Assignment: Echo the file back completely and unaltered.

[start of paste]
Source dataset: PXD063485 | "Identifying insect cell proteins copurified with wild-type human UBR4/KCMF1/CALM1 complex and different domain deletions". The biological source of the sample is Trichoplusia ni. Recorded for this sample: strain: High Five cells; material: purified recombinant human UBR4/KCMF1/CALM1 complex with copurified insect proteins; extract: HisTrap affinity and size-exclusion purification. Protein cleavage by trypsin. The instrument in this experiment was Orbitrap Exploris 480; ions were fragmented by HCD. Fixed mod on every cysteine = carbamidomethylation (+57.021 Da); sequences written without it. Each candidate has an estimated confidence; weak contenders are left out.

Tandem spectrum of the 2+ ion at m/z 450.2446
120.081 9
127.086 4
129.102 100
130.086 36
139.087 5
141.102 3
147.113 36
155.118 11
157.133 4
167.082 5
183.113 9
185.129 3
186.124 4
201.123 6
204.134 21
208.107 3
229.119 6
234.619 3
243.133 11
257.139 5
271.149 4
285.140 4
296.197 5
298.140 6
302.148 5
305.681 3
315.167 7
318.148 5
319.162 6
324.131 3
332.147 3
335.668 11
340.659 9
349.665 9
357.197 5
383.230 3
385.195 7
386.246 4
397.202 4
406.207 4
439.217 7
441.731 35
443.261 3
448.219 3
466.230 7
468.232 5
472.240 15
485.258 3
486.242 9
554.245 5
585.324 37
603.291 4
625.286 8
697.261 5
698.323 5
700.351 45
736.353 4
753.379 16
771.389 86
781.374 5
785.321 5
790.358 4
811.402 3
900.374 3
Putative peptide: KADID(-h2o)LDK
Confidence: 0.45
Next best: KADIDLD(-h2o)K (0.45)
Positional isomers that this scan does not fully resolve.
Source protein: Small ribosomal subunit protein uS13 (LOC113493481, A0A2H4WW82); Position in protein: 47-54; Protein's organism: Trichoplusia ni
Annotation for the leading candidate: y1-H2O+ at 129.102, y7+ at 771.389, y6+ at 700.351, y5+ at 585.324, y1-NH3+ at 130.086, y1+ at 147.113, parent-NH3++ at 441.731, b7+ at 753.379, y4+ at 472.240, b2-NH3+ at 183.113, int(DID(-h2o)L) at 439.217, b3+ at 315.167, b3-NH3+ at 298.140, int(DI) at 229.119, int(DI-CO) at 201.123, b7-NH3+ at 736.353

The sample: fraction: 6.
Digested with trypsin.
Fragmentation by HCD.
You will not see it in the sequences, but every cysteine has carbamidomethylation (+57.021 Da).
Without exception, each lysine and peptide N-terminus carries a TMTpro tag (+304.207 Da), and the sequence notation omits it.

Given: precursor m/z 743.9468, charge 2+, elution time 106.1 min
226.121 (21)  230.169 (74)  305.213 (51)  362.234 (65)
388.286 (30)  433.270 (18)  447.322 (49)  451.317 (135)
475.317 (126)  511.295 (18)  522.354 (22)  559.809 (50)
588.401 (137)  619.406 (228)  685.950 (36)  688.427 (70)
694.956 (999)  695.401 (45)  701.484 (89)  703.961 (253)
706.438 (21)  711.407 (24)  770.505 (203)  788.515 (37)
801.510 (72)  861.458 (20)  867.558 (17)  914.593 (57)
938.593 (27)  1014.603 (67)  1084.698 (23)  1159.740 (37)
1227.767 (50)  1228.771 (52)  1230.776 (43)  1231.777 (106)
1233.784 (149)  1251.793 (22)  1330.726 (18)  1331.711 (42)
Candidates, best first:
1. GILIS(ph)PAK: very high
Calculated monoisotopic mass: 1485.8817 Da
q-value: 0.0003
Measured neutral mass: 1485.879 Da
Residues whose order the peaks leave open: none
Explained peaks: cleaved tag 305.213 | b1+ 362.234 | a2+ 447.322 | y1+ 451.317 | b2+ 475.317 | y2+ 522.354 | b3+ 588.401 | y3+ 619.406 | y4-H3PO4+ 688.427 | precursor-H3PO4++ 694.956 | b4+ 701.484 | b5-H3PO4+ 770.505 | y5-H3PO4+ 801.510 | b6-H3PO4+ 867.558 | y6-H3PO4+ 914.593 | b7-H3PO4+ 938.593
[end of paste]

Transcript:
Source dataset: PXD063485 | "Identifying insect cell proteins copurified with wild-type human UBR4/KCMF1/CALM1 complex and different domain deletions". The biological source of the sample is Trichoplusia ni. Recorded for this sample: strain: High Five cells; material: purified recombinant human UBR4/KCMF1/CALM1 complex with copurified insect proteins; extract: HisTrap affinity and size-exclusion purification. Protein cleavage by trypsin. The instrument in this experiment was Orbitrap Exploris 480; ions were fragmented by HCD. Fixed mod on every cysteine = carbamidomethylation (+57.021 Da); sequences written without it. Each candidate has an estimated confidence; weak contenders are left out.

Tandem spectrum of the 2+ ion at m/z 450.2446
120.081 9
127.086 4
129.102 100
130.086 36
139.087 5
141.102 3
147.113 36
155.118 11
157.133 4
167.082 5
183.113 9
185.129 3
186.124 4
201.123 6
204.134 21
208.107 3
229.119 6
234.619 3
243.133 11
257.139 5
271.149 4
285.140 4
296.197 5
298.140 6
302.148 5
305.681 3
315.167 7
318.148 5
319.162 6
324.131 3
332.147 3
335.668 11
340.659 9
349.665 9
357.197 5
383.230 3
385.195 7
386.246 4
397.202 4
406.207 4
439.217 7
441.731 35
443.261 3
448.219 3
466.230 7
468.232 5
472.240 15
485.258 3
486.242 9
554.245 5
585.324 37
603.291 4
625.286 8
697.261 5
698.323 5
700.351 45
736.353 4
753.379 16
771.389 86
781.374 5
785.321 5
790.358 4
811.402 3
900.374 3
Putative peptide: KADID(-h2o)LDK
Confidence: 0.45
Next best: KADIDLD(-h2o)K (0.45)
Positional isomers that this scan does not fully resolve.
Source protein: Small ribosomal subunit protein uS13 (LOC113493481, A0A2H4WW82); Position in protein: 47-54; Protein's organism: Trichoplusia ni
Annotation for the leading candidate: y1-H2O+ at 129.102, y7+ at 771.389, y6+ at 700.351, y5+ at 585.324, y1-NH3+ at 130.086, y1+ at 147.113, parent-NH3++ at 441.731, b7+ at 753.379, y4+ at 472.240, b2-NH3+ at 183.113, int(DID(-h2o)L) at 439.217, b3+ at 315.167, b3-NH3+ at 298.140, int(DI) at 229.119, int(DI-CO) at 201.123, b7-NH3+ at 736.353

The sample: fraction: 6.
Digested with trypsin.
Fragmentation by HCD.
You will not see it in the sequences, but every cysteine has carbamidomethylation (+57.021 Da).
Without exception, each lysine and peptide N-terminus carries a TMTpro tag (+304.207 Da), and the sequence notation omits it.

Given: precursor m/z 743.9468, charge 2+, elution time 106.1 min
226.121 (21)  230.169 (74)  305.213 (51)  362.234 (65)
388.286 (30)  433.270 (18)  447.322 (49)  451.317 (135)
475.317 (126)  511.295 (18)  522.354 (22)  559.809 (50)
588.401 (137)  619.406 (228)  685.950 (36)  688.427 (70)
694.956 (999)  695.401 (45)  701.484 (89)  703.961 (253)
706.438 (21)  711.407 (24)  770.505 (203)  788.515 (37)
801.510 (72)  861.458 (20)  867.558 (17)  914.593 (57)
938.593 (27)  1014.603 (67)  1084.698 (23)  1159.740 (37)
1227.767 (50)  1228.771 (52)  1230.776 (43)  1231.777 (106)
1233.784 (149)  1251.793 (22)  1330.726 (18)  1331.711 (42)
Candidates, best first:
1. GILIS(ph)PAK: very high
Calculated monoisotopic mass: 1485.8817 Da
q-value: 0.0003
Measured neutral mass: 1485.879 Da
Residues whose order the peaks leave open: none
Explained peaks: cleaved tag 305.213 | b1+ 362.234 | a2+ 447.322 | y1+ 451.317 | b2+ 475.317 | y2+ 522.354 | b3+ 588.401 | y3+ 619.406 | y4-H3PO4+ 688.427 | precursor-H3PO4++ 694.956 | b4+ 701.484 | b5-H3PO4+ 770.505 | y5-H3PO4+ 801.510 | b6-H3PO4+ 867.558 | y6-H3PO4+ 914.593 | b7-H3PO4+ 938.593